The colonial perspective also started rubbing me the wrong way. Now colonial tales have long been featured in pop culture. I don’t on the surface have an issue with a storyteller utilizing a massive horde of natives to stand in as an antagonistic force. But sometimes that dynamic creates a skewed rather culturally tactless portrayal. Are the overpowered, conquering empires always blameless? Do the natives, who have been displaced and killed, not have a respectable grievance? Do they not have a right to fight for the lands that have been taken? Too often, the natives are viewed as blunt brutes (just watch the “cowboys and Indian” pictures from the 1950s) and the figures of expansion are viewed as heroic pioneers. The Britons come across as, essentially, the Indians. The filmmakers always want us to side with our hunky hero Marcus and his quest for honor at every turn, but the movie takes great turns to make the natives seem extra villainous. For a while they just come across like another culture. They have community, customs, and the like; it’s just not the dominant culture’s community and customs. And then, in an appalling moment of cheap melodrama, the Briton chief kills a child to send a message to Marcus and his Romans. This material is handled so indelicately that an unsettling undercurrent emerges and gains steady traction.
So what if the Britons stole one gold eagle 20 years ago? “It’s not just a piece of metal. The eagle is Rome,” we are reminded by Marcus. Symbols are great, but a one-man search in a land as large as Scotland seems impractical so many years hence. And then you have to take into account the time passage. It’s been two decades seen this beloved bauble went M.I.A., and damn near anything could have happened to it. It could have been thrown into the ocean. It could have been buried. It could have been smashed to smithereens. It could have been taken to another land. It could have been melted down into smaller, gift-shop sized eagles on sale to the general public. I’m just saying that in the ensuing 20 years anything could have happened to this bird. The fact that one guy can traipse on foot through Scotland and the first group of natives he runs into happen to possess the artifact that went missing 20 years prior is just insulting. First chance and he lucks in? I was eagerly waiting for an ending where Marcus, brimming with pride at having returned the eagle to Rome, is informed by one of the politicians that it’s the wrong eagle (“Here we go again!”).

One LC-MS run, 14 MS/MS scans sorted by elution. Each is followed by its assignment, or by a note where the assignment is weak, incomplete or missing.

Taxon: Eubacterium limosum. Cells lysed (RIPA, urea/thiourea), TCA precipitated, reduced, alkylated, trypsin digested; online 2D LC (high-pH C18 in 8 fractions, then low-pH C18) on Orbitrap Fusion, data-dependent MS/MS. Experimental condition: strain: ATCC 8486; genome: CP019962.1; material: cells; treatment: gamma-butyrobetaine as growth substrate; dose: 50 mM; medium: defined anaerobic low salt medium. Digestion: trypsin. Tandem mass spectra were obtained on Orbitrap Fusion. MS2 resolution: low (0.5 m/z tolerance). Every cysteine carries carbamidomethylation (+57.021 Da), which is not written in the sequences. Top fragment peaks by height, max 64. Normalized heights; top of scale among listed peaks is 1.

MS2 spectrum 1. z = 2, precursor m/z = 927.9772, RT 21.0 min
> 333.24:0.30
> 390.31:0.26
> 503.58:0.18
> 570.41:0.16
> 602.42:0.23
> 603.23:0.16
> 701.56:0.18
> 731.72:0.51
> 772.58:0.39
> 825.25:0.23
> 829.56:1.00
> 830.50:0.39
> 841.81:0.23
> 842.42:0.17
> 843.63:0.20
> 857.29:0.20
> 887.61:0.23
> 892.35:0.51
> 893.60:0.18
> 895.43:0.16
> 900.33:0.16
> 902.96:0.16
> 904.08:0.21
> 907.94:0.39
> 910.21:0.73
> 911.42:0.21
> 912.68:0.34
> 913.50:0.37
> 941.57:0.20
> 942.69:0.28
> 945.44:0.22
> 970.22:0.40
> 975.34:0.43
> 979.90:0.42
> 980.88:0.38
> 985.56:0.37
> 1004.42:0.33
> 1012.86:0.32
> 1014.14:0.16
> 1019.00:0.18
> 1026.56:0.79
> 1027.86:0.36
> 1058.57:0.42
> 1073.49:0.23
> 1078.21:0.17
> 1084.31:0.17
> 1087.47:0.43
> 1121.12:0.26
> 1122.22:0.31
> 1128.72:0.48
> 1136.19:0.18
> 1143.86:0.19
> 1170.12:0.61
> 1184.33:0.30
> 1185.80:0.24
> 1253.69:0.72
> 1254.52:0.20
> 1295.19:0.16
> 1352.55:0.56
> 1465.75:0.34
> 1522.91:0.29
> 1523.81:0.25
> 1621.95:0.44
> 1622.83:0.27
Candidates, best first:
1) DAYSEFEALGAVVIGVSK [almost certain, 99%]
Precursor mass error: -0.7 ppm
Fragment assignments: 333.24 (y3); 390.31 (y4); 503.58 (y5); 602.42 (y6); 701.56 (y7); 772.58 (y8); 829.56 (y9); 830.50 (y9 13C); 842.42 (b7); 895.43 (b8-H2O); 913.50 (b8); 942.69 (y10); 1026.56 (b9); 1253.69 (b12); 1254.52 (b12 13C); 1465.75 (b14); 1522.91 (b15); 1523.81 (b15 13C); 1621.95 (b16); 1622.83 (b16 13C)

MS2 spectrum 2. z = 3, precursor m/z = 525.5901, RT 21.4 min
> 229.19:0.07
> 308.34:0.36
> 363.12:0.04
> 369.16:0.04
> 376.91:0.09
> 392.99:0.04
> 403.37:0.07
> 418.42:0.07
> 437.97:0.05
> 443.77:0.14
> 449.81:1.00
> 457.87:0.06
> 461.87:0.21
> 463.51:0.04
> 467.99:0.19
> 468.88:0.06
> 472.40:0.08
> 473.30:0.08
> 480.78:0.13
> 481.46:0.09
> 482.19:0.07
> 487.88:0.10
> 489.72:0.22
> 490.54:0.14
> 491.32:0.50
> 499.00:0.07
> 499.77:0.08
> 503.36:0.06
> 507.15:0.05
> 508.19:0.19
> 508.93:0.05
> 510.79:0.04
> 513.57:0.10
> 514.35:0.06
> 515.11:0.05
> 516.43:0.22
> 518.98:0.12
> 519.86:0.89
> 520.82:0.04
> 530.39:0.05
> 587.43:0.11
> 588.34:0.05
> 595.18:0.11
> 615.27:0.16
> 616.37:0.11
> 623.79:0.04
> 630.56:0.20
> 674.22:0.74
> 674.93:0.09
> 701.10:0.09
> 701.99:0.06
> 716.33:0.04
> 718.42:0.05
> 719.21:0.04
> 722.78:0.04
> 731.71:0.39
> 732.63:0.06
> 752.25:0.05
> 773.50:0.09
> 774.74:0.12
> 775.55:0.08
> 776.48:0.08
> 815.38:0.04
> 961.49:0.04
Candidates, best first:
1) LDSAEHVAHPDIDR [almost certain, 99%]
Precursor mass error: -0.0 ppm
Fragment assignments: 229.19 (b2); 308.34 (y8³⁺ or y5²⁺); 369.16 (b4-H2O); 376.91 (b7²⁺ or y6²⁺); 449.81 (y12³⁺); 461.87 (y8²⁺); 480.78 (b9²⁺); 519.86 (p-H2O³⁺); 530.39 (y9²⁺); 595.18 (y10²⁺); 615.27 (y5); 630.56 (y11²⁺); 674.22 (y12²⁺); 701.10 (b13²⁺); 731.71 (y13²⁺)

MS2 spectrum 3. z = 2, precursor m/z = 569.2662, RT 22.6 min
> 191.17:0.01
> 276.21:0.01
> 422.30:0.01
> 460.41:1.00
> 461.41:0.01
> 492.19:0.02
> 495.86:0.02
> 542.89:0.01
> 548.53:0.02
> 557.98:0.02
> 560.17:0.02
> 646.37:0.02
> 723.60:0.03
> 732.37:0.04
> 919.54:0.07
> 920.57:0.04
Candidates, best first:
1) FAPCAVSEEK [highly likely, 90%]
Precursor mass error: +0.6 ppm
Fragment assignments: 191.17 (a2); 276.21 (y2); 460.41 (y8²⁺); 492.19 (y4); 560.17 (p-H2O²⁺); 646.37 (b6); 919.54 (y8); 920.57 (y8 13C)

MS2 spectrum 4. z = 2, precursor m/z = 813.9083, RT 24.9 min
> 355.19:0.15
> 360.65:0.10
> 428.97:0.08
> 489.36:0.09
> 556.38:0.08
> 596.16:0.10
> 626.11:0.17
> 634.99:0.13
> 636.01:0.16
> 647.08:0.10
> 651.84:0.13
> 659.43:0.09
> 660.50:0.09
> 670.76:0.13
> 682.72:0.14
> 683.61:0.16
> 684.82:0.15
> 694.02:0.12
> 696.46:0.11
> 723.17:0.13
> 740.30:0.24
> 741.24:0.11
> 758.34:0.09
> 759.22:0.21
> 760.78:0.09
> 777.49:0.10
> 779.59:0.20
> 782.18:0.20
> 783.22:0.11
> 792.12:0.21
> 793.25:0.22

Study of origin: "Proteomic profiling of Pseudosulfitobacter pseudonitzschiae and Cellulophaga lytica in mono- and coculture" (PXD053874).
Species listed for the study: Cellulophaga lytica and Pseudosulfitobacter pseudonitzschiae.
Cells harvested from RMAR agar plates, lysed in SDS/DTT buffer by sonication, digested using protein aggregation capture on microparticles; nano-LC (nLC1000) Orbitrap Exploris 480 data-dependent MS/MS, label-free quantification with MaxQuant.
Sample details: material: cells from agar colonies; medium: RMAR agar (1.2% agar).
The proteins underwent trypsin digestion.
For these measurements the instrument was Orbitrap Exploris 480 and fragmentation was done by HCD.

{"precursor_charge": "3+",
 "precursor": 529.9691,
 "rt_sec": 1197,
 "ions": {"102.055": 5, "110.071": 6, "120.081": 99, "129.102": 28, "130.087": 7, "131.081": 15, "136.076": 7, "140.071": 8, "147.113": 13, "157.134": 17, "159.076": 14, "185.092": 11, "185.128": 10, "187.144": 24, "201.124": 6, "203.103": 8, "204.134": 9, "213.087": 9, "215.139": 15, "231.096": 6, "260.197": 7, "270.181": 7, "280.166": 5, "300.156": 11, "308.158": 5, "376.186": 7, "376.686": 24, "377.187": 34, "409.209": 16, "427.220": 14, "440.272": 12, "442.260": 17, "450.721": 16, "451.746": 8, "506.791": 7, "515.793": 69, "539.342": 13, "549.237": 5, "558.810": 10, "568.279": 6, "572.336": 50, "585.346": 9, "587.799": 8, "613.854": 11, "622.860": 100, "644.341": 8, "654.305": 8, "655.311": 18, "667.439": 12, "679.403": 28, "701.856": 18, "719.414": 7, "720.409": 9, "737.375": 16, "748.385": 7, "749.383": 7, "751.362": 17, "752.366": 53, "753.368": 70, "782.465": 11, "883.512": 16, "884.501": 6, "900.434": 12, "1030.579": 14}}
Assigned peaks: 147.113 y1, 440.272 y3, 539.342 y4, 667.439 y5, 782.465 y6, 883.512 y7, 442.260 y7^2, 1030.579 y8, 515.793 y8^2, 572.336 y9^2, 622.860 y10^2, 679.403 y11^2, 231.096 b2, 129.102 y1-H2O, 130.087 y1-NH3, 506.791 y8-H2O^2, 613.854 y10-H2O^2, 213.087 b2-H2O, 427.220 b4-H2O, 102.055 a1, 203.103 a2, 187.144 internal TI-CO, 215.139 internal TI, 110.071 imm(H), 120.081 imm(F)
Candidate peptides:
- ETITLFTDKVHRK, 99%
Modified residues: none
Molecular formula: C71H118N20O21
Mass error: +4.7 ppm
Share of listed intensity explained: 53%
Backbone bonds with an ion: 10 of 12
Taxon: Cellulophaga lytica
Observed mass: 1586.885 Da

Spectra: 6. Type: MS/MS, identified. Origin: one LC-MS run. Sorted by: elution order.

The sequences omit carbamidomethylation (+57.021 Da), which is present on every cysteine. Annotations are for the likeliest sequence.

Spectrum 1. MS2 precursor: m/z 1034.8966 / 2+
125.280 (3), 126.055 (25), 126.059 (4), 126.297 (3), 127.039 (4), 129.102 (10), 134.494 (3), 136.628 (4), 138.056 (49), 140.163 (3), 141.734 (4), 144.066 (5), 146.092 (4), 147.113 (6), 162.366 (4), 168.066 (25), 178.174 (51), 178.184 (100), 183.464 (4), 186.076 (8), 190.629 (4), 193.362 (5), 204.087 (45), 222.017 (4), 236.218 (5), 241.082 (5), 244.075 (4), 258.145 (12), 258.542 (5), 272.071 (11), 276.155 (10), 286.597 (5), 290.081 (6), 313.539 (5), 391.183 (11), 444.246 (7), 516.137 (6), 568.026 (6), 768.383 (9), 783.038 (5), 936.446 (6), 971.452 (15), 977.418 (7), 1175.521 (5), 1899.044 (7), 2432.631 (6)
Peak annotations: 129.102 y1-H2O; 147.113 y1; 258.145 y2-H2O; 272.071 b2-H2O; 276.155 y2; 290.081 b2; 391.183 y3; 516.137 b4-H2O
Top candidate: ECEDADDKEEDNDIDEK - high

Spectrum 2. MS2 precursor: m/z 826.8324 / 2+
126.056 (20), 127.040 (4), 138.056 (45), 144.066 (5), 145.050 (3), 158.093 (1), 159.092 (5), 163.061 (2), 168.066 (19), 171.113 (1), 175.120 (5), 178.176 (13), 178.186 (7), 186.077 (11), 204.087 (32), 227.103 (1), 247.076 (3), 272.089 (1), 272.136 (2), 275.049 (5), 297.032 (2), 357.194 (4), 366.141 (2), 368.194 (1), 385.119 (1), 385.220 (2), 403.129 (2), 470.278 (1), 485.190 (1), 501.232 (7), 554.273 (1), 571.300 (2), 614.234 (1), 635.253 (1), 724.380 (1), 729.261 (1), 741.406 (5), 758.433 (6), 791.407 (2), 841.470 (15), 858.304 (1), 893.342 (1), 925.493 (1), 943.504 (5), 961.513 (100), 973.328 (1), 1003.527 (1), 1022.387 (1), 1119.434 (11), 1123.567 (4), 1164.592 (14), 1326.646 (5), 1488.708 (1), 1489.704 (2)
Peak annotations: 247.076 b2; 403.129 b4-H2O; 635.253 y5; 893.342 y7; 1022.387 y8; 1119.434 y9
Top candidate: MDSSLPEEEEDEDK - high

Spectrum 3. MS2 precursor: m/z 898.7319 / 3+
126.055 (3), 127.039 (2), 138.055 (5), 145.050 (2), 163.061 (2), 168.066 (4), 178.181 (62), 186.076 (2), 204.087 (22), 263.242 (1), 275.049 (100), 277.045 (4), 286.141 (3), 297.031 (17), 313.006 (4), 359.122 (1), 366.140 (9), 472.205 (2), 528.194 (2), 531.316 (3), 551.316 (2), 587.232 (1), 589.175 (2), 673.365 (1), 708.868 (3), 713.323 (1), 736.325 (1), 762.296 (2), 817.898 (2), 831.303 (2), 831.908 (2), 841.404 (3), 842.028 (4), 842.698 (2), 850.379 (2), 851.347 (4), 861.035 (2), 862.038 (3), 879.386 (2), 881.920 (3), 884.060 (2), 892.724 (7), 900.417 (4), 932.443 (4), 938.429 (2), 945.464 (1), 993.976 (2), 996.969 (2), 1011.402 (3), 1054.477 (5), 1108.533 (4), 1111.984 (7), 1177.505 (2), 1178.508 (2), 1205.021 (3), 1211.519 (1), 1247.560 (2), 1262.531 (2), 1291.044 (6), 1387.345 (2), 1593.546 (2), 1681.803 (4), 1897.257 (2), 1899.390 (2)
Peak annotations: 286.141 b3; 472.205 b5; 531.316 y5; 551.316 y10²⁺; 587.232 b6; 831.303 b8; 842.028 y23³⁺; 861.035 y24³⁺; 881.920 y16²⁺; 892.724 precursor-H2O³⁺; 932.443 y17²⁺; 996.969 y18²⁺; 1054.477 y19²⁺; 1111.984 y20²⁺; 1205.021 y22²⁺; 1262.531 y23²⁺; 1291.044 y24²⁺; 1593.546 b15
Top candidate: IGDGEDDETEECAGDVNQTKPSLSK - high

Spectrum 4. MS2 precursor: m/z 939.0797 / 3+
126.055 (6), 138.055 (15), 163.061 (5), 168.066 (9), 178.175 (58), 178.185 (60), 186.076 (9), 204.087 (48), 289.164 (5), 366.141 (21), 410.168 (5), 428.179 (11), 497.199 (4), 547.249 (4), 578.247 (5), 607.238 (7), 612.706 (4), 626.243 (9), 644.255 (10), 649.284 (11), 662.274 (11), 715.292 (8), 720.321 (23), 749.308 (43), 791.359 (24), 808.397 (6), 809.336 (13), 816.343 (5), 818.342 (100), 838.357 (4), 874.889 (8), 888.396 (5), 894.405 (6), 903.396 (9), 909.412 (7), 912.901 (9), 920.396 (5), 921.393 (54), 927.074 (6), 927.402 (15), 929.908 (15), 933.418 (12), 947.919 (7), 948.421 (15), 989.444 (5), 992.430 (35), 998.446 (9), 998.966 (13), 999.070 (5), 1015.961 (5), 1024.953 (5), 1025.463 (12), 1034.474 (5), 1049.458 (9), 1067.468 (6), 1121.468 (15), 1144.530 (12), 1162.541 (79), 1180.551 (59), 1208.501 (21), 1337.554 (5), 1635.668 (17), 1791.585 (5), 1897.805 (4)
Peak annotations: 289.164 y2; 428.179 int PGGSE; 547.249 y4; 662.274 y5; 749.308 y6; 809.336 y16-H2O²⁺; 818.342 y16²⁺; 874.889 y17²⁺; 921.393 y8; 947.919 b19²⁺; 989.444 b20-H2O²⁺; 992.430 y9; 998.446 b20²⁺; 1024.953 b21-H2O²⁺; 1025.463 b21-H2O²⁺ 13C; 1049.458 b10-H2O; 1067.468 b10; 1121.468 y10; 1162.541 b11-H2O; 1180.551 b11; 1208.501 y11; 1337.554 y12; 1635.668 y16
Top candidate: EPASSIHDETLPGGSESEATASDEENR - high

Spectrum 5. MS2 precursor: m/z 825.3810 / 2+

The Eagle is dressed up to be an old time adventure story, but it’s just too slovenly paced and generically plotted to work. The lead characters are bland, distant, and noble to the point of annoyance. When a character is defined entirely as forward thinking, exceptionally lucky, ethically straight figure of honor, excuse me when I start to yawn. And when all he’s tasked with is finding an old relic that miraculously happens to be with the first freaking group of people he finds, then excuse me for eyeing my watch. The Eagle has some workmanlike action and suspense to it, brief moments of activity over what is in essence two hours of silent walking (it’s like somebody cut out the middle of a Lord of the Rings movie and sold it). The Eagle, both the film and the titular hunk of metal, are simply not worth the effort.
Nate’s Grade: C
Posted on February 7, 2011, in 2011 Movies and tagged action, book, channing tatum, donald sutherland, drama, jamie bell, kevin macdonald, mark strong, period film, thriller. Bookmark the permalink. Leave a comment.